OSHA Begins Enforcement of the Crystalline Silica Standard for Construction: What will they be looking for?

By Renee Witherspoon, CSP, CIH, CHMM, South Plains Chapter, Past President (2012-2015)

Silica exposure during concrete block cutting/splitting (credit: OSHA)

As of September 23, 2017 OSHA began enforcement of its new Crystalline Silica standard (29 CFR 1926.1153) for Construction establishing an 8-hour time-weighted average (TWA) Permissible Exposure Limit (PEL) of 50 µg/m3, an action level (AL) of 25 µg/m3, as well as other requirements.

During the first 30 days of enforcement, OSHA will continue to evaluate good faith efforts taken by employers to meet this new standard. According to a September 20 memorandum from Thomas Galassi, Acting Deputy Assistance Secretary for OSHA, they will provide “compliance assistance and outreach to assure that covered employers are fully and properly complying with its requirements.” In the memo he says that OSHA will focus on assisting employers in implementing the controls described in Table 1. If an employer is not making any efforts to comply, the OSHA compliance officer will conduct air monitoring and the employer may receive a citation. If a citation is proposed within this first 30 days, it will be required to be reviewed by the national office.

This memo also states that OSHA is in the process of developing interim inspection and citation guidance but as of September 26, the local Lubbock Area Office has not received this interim guidance on enforcement.  With use of phrases like “fully and properly” in this September 20 memo, it does provide some guidance on what OSHA will be looking for when doing a compliance investigation.

According to the Small Entity Compliance Guide for Respirable Crystalline Silica Standard for Construction (OSHA 39-2-07R, 2017), when OSHA talks about “fully and properly” when referencing this standard, they mean – all dust controls are in place, all equipment is properly operated and maintained in accordance to manufacturers specifications, the ancillary requirements are met and importantly, employees are trained and have access to the standard and employer control measures.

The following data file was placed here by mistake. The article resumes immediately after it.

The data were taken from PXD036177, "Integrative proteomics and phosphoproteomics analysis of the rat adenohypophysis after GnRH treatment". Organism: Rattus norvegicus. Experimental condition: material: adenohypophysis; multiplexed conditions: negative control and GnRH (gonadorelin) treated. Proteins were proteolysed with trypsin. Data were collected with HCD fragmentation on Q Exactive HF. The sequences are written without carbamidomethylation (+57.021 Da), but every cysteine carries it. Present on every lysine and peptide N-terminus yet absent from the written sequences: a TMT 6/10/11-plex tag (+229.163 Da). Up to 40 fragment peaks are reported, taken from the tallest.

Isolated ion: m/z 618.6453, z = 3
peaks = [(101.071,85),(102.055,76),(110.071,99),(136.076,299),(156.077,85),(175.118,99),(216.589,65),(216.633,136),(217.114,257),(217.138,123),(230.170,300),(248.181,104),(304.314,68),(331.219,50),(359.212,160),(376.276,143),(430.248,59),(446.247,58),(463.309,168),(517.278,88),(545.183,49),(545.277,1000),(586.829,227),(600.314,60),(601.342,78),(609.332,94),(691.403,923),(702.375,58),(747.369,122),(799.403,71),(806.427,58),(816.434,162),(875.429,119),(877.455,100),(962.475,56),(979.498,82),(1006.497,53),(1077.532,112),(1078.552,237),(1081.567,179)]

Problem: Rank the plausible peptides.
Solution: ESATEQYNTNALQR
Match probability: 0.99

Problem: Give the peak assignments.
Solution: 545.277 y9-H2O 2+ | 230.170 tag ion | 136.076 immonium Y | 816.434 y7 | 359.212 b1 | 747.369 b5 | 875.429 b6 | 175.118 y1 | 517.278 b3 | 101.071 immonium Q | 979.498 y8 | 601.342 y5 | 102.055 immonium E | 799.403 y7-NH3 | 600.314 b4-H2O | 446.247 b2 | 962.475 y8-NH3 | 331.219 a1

Although there is no interim guidance document available at the time, we as health and safety professionals can anticipate some of the items OSHA will be looking for during an inspection.  Here’s my list:

  1. General observations:
    1. The presence of large amounts of visible dust, or a noticeable increase in dust generation during the task is a sign that the dust controls are not operating correctly. This will generate additional questions and may cause the compliance officer to go into more detail during the investigation.  Maintaining good housekeeping practices is always a top recommendation.
    2. Use of dry brushing or sweeping or use of compressed air. Dry brush and sweeping is not allowed for cleaning of silica-containing dusts, unless other methods are not feasible. Compressed air can be used, as an example to clean holes, but only if it is used in conjunction with a HEPA-filtered vacuum to capture the dust.
  2. Correct selection of engineering and work practice controls. (30-day focus area).  Compliance officers will review each “Equipment/Task” on the construction site and ensure that the associated “Engineering and Work Practice Control Methods” have been implemented in accordance with Table 1, 1926.1153(c) Specified exposure control methods.
    1. Note: There are specific requirements for different types of equipment, expect a review of each type of equipment to ensure that the designated engineering and work practice control is used. If employers are not conducting tasks in Table 1 or do not implement engineering controls or work practice controls, a detailed review may be conducted of “alternative exposure control methods,” including personnel sampling showing that the PEL is not being exceeded, which is 50 µg/m3 as an 8-hour TWA and exposure assessment.
    2. Laborers’ Health and Safety Fund of North America has an excellent resource with quick links and pictures at: https://www.lhsfna.org/index.cfm/controlling-silica-exposure/
  3. Proper operation and maintenance of tools for minimizing dust emissions. For safety and liability reasons, all tools and equipment should be used and maintained in accordance to manufacturers’ instructions, these include:
    1. Water flow rates with adequate supply,
    2. Spray nozzles, hoses and connections not damaged/clogged,
    3. Shrouds or cowlings intact and properly installed,
    4. Vacuum equipment air flow rate and capacity,
    5. Rotation of the blade (speed, direction),
    6. Maintaining and changing blades, and
    7. Frequency for changing water.
  4. Proper selection and use of respiratory protection with a minimum “assigned protection factor” (APF) in accordance with Table 1. This should include accurate calculation of total task duration for each task. More complex calculations may be required for employees that do more than one task.
    1. Compliance officers have considerable experience in inspection procedures for respiratory protection with OSHA’s Respiratory Protection Standard 1910.134, if you have respirators expect questions on compliance with this standard.
    2. If employees are meeting the 30-day threshold with respirator usage, questions regarding medical surveillance will be asked.
  5. Working indoors or in enclosed spaces? Proper use of exhaust systems. A compliance officer may ask, “What is the employer doing to minimize the accumulation of visible airborne dust?”
  6. Dust collection systems with filters with a 99% or greater efficiency. Filters will be inspection to ensure they are cleaned or changed to prevent clogging, and equipment properly emptied.